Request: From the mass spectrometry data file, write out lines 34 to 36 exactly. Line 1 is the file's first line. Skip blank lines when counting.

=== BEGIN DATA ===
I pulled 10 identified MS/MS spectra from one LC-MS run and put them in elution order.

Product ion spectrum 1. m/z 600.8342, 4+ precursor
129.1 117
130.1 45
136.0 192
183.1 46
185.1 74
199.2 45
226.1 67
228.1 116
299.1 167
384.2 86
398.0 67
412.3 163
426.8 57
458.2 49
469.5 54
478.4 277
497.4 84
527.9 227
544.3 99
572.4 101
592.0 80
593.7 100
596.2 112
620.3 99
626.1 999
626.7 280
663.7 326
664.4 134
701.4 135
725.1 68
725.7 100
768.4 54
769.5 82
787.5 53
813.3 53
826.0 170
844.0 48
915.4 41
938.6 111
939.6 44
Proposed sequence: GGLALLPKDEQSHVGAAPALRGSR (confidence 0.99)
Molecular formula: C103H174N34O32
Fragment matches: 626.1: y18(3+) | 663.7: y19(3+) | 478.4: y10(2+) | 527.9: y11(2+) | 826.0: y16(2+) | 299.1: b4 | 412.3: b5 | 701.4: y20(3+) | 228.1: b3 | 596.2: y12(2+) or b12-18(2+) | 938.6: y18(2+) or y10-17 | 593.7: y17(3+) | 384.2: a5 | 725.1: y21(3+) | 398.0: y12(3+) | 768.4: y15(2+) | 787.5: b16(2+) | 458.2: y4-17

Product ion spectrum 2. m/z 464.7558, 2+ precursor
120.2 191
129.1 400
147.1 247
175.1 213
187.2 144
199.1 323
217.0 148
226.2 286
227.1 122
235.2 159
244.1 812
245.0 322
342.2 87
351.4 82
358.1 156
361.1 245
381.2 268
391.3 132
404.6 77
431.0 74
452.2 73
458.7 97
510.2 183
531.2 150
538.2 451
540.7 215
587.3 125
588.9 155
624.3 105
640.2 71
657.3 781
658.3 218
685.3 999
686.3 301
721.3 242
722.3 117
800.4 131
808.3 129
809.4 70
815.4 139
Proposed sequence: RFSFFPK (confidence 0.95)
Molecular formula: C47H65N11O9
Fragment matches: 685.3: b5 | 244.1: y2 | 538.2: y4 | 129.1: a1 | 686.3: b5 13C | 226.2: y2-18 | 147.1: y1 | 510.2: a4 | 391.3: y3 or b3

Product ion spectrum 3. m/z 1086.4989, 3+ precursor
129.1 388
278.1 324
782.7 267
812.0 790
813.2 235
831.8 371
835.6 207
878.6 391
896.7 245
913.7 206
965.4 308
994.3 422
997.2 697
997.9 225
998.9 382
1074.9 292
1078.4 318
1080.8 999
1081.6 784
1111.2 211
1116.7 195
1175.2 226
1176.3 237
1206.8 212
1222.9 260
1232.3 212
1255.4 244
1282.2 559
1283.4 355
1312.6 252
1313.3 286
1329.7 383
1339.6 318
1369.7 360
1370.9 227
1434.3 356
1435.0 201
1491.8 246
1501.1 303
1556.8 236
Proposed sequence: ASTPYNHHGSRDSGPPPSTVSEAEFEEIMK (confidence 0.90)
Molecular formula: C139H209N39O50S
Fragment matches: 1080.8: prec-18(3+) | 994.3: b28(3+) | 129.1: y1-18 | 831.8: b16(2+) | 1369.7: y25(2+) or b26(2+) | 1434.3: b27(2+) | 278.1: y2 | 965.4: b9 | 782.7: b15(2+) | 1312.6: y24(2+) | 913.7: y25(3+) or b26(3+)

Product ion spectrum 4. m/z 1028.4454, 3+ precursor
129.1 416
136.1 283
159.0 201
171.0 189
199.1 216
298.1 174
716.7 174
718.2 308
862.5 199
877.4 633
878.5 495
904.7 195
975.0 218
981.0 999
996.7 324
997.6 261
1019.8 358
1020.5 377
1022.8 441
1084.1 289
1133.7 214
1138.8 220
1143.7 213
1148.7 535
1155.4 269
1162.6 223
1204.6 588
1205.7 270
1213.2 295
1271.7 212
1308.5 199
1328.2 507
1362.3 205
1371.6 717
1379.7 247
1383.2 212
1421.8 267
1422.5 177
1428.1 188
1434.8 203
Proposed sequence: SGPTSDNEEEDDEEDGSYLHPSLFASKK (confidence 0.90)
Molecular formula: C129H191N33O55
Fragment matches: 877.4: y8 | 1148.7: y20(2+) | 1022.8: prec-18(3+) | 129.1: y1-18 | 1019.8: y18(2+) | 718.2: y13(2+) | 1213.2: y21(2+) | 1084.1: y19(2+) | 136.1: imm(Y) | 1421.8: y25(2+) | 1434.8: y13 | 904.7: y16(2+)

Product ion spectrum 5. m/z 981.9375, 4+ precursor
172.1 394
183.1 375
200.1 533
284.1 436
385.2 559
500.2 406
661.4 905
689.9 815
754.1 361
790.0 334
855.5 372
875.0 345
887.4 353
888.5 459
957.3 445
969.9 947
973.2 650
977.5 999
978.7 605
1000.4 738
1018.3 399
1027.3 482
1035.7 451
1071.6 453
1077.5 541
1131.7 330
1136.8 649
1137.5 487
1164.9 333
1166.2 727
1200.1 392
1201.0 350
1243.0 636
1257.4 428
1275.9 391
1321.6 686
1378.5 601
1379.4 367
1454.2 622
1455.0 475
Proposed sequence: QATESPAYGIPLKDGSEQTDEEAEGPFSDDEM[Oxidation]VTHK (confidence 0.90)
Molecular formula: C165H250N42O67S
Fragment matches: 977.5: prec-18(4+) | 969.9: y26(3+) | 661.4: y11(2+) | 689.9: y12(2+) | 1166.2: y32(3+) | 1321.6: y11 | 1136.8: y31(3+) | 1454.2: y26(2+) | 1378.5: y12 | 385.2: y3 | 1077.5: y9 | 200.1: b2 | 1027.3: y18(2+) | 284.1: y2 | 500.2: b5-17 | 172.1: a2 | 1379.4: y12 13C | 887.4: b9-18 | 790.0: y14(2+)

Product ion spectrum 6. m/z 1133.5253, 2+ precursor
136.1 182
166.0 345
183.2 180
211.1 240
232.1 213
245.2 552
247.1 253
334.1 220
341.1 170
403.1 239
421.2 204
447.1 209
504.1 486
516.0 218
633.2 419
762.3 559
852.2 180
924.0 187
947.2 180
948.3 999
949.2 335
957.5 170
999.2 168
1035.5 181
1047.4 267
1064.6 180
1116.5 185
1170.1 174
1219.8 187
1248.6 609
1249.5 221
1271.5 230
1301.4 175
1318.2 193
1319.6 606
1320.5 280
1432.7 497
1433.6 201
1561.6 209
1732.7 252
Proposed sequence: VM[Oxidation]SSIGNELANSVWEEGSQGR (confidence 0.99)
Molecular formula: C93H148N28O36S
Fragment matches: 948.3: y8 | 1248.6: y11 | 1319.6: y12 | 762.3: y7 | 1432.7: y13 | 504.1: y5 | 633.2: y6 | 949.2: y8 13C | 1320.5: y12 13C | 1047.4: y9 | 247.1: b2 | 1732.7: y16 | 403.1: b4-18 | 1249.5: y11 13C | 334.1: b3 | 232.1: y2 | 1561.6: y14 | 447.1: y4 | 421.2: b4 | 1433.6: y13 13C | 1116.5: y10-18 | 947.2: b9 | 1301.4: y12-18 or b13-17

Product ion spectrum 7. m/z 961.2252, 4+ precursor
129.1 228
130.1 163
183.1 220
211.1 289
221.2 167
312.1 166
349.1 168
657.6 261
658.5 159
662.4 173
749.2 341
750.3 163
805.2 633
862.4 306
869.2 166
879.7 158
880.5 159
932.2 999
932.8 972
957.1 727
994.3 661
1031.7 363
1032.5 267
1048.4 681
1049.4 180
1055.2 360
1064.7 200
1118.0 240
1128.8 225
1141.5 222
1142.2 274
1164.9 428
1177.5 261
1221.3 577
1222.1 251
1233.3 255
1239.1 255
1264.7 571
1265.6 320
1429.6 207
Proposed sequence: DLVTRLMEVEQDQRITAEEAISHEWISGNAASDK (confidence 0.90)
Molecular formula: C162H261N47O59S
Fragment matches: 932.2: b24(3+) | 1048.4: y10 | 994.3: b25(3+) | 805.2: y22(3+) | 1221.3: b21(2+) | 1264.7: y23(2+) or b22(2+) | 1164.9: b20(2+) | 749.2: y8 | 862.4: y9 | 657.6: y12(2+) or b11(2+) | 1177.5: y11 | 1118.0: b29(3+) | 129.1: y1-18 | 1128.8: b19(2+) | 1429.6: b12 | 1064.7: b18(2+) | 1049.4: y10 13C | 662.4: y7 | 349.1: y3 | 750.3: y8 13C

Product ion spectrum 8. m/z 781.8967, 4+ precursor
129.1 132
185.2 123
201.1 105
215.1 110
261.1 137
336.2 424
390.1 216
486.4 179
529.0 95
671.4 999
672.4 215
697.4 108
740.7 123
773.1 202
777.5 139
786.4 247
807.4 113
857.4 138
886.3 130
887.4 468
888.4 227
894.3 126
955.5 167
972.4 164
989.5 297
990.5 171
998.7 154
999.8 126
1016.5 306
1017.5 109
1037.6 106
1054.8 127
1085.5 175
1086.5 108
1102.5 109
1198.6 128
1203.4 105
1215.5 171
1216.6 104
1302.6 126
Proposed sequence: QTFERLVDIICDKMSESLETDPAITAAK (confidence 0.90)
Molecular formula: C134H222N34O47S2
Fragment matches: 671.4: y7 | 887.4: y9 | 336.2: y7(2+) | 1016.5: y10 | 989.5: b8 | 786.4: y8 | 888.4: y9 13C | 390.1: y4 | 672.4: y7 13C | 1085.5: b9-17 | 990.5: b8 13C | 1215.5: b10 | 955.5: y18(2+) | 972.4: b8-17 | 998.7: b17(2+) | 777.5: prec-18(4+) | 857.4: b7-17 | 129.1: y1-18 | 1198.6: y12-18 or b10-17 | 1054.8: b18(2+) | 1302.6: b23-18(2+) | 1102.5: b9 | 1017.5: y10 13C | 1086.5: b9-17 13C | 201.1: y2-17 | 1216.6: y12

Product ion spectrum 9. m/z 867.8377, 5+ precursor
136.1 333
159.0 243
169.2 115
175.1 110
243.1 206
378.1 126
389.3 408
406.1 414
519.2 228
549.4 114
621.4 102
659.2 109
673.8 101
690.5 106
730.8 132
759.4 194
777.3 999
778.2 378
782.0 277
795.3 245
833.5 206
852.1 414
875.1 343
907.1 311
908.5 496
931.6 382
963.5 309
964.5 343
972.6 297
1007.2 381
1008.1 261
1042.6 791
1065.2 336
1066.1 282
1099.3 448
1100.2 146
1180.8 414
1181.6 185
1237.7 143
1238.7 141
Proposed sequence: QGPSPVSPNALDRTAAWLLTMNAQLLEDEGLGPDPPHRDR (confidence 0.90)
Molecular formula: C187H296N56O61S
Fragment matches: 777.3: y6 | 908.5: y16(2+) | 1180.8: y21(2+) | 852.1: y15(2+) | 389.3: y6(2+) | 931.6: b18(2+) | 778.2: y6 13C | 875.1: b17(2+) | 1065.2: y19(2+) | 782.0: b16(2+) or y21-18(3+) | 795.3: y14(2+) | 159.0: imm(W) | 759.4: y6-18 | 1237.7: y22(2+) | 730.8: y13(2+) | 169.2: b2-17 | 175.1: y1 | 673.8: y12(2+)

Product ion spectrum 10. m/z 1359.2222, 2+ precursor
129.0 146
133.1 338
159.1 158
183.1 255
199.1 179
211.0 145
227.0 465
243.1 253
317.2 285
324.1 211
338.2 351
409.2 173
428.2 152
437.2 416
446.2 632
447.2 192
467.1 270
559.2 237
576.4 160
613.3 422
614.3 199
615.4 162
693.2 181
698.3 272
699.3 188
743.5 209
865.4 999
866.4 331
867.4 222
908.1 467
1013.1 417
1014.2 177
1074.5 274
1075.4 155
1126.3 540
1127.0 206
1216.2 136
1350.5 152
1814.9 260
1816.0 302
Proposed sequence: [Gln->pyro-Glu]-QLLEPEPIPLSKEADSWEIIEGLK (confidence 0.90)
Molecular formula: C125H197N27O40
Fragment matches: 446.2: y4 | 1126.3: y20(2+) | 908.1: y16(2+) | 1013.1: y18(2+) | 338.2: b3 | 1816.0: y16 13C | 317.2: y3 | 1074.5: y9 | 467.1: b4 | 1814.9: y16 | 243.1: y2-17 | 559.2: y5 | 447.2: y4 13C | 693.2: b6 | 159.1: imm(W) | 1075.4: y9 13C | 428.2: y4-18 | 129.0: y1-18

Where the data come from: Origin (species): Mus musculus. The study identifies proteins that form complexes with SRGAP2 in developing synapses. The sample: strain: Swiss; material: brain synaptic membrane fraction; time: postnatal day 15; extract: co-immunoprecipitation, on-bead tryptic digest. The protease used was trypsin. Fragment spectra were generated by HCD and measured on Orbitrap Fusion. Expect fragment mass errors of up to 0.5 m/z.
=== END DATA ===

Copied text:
768.4 54
769.5 82
787.5 53